Travel is not a reward for working, but an education for living
Tuesday, April 17, 2012
Boston Marathon Race Report
Did Not Finish. I think there is more to that statement than meets the eye. In my case it meant that I started out aggressive no matter what the weather conditions (89 degrees by 12:30pm). The BAA send out multiple emails stating take it easy and to not expect a PR. I can understand those statements and it seems logical. However, I didn't travel 2000 miles to take it easy and not attempt an ambitious time I thought I could do and still think I could do. It just didn't turn out to be my day. I prepared exactly how I would for any race and I did everything within my power to be prepared. However several factors may have contributed to this outcome: 1) 2 tough 50 mile races within 4 weeks of each other with the last one 3 weeks ago 3) A 26 mile trail run the week before. And that's all I can really think of but clearly it was enough. As soon as the gun went off and I started running my legs felt weak and the pace I was running didn't equate to the effort I was feeling. Things like shortness of breath, hip muscle soreness after 5 miles, and just general malaise. Soon after 5 miles at 6:27 pace I couldn't keep pace and soon enough 8 minute miles felt difficult and unsustainable. I knew immediately that something was wrong but I figured I could run the rest of the race easy. Totally wrong. I started to walk a lot more and just didn't have anything in my legs. It felt like mile 85 in a 100 mile race. This obviously didn't make any sense to me but there was nothing I could do. I started stopping at aid stations for extended periods amounts of time and it took all I had to start up again. Mile 19 was when the wheels started to really come off; I started feeling very faint and couldn't even walk. I sat on the curb and within 5 minutes a red cross medic came over and started inquiring about my condition. I was soon helped to the tent and my vitals were taken and the one thing that stuck out at me in my semi-conscious state was that my systolic blood pressure was 88. For someone performing any exercise it should only increase and mine was 15 points below my resting BP. Any significant drop in blood pressure can cause fainting and dizziness because the brain isn't getting enough blood. I was yawning a lot and that's usually one of those signs. What came to mind immediately was salt or lack there of. When I recall what I ate in the past week the quality of food has been exactly what I need and I had been consuming a liter of Nuun (electrolyte mix) every day on top of another liter of plain water. However, with the symptoms I was feeling a lack of sodium or maybe low blood sugar may have been a player. These are all speculations of course but my confidence has slightly been shaken so I need to find out what the cause of this meltdown was but I don't think it's dehydration. After I started to feel a little better I encouraged a runner (a faster one by the look of his low number) to join me. We started walking together and then I suggested we run and walk for 30 seconds each. He was OK with that but after a couple times I couldn't run anymore and started to feel more faint. I sat on the curb again. A cop came over and signaled for another medic. The second one in 1 mile. I knew my race was coming to a close. I was guided to the tent and then I lied down not really improving after 10 minutes. That was it for me. Several runners and myself soon loaded into a van and were driven to a bus. I was actually feeling worse in the car and needed to lay down to increase my BP. (It was amazing to me that no medic had any salt on them.) Anyway I lied down in the bus with my feet up. After 15 minutes I started to feel better and most runners we're anxious to pick up there bags so they were hobbling over to the train station. We boarded a unbelievably crammed train and two minutes in I couldn't stand up any longer because I thought I was going to pass out. I dropped to the ground, exited at the next stop and lay down in the dirt with my feet up relieved to be out of that train. Turns out two other runners exited and started vomiting profusely. We all were laying around and boarded the next train, which, thankfully, was less crowded. Me and this Italian runner sat on the steps in the back corner and put our head in our hands and hoped we didn't experience symptoms. Turns out he speaks French so that's how we communicated. The train ride was terribly long, hot and soon to be crowded but we finally made it to our exit. After picking up my bag, I got my ass to my flight which I was then worried I wouldn't make, but I did. With this type of experience there are lessons one can take away:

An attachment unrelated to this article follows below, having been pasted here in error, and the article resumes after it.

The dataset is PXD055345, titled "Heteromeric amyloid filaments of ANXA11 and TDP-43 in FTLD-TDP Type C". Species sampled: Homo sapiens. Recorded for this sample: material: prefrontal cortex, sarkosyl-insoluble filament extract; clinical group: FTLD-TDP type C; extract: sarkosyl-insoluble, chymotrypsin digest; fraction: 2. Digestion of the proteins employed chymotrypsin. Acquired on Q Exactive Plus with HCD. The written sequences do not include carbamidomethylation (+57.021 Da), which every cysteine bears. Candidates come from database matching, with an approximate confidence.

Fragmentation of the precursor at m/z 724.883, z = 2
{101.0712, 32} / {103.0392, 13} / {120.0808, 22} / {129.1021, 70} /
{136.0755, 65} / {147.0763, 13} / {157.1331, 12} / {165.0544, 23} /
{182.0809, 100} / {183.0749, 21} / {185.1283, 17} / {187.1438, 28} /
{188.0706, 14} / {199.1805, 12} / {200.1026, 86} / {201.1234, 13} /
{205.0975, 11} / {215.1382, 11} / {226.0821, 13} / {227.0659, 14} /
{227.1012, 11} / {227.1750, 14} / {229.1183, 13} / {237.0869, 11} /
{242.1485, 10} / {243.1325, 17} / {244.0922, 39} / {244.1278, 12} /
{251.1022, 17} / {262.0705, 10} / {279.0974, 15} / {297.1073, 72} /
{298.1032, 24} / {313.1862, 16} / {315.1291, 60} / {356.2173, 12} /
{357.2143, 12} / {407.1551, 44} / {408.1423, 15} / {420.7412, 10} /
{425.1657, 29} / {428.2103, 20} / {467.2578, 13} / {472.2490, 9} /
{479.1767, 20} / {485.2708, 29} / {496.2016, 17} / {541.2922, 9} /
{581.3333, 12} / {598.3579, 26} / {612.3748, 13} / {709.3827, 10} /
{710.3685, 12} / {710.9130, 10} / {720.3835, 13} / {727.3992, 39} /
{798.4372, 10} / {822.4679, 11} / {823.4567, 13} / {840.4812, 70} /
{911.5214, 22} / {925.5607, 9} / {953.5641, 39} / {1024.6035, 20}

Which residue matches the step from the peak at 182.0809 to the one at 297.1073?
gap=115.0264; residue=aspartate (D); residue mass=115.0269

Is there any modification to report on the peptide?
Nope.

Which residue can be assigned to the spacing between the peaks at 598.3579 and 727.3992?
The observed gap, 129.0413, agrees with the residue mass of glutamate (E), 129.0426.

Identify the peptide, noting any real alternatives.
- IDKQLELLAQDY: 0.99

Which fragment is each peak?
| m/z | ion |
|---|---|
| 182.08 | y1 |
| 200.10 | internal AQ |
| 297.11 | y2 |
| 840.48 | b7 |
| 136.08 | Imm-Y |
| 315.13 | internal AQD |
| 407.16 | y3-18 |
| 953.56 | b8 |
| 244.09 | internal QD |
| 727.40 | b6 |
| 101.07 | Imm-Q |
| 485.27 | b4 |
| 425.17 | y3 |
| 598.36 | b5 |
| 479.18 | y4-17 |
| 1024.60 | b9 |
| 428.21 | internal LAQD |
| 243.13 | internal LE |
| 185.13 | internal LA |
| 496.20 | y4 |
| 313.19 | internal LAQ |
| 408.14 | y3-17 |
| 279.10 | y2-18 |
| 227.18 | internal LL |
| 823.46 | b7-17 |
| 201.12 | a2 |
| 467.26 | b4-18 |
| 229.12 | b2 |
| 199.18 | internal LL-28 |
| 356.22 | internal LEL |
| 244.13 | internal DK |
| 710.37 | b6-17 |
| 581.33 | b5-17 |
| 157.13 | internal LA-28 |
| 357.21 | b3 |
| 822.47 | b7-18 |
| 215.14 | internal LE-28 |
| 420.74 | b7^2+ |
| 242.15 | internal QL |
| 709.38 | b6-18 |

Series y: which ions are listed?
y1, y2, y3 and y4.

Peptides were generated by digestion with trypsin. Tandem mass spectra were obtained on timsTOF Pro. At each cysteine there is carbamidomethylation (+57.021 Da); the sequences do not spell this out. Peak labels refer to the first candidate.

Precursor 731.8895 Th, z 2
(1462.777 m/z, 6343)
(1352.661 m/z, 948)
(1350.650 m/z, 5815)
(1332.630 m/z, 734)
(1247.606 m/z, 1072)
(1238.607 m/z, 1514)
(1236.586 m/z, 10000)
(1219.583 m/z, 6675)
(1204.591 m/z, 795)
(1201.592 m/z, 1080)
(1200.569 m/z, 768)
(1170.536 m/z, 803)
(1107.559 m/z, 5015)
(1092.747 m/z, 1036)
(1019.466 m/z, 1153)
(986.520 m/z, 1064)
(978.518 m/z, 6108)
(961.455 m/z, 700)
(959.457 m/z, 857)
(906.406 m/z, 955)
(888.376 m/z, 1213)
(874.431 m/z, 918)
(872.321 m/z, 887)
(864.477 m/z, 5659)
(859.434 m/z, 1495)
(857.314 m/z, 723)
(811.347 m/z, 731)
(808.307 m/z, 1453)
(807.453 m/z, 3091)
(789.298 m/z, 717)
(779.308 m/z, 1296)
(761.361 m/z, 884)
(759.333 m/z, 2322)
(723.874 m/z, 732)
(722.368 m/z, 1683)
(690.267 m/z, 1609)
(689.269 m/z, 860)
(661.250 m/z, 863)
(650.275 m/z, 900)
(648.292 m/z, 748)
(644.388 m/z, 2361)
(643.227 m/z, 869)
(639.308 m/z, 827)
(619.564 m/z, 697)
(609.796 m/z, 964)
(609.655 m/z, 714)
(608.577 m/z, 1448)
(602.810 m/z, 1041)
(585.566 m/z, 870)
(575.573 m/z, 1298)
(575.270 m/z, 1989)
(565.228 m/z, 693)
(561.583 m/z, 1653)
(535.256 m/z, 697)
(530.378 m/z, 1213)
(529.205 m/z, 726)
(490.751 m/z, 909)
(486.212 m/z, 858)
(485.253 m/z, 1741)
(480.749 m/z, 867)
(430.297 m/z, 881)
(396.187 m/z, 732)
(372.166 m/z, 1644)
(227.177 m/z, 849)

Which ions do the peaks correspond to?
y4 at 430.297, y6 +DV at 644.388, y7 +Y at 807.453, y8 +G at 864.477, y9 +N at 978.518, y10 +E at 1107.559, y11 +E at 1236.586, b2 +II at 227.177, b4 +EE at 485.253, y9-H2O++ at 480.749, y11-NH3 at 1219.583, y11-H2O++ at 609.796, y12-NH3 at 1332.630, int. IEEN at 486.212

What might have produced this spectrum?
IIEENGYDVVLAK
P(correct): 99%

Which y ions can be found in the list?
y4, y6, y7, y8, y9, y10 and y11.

1) Don't get greedy. I thought that a marathon wouldn't be a problem after 2 tough 50's. Clearly wrong.
2) More space between races. 3 races in 7 wks where I ask for my best effort is too demanding. I need to respect that and give my body and mind more time.
3) Giving it my all regardless of the conditions and outcome was the right thing to do. I'm not going to play it safe and give up on my goal. That's the one real positive I'm taking away from this.
4) I will never travel by plane to run a road marathon. Never is a strong word but I'll just stick to the local scene with regards to road races.
I want to also congratulate everyone I knew running who toughed it out and finished the race: Ankur, Natalie, Mike, Rit, Su-Yang, Dan, and Crispin.
As far as the next race is concerned it will be Angeles Crest 100, my main event. I was originally planning on Bishop 50 next month but after this I'd rather train only to make sure I'm fully prepared for that race. I'll give my whole system time to rest in these next two weeks and start to ramp up again.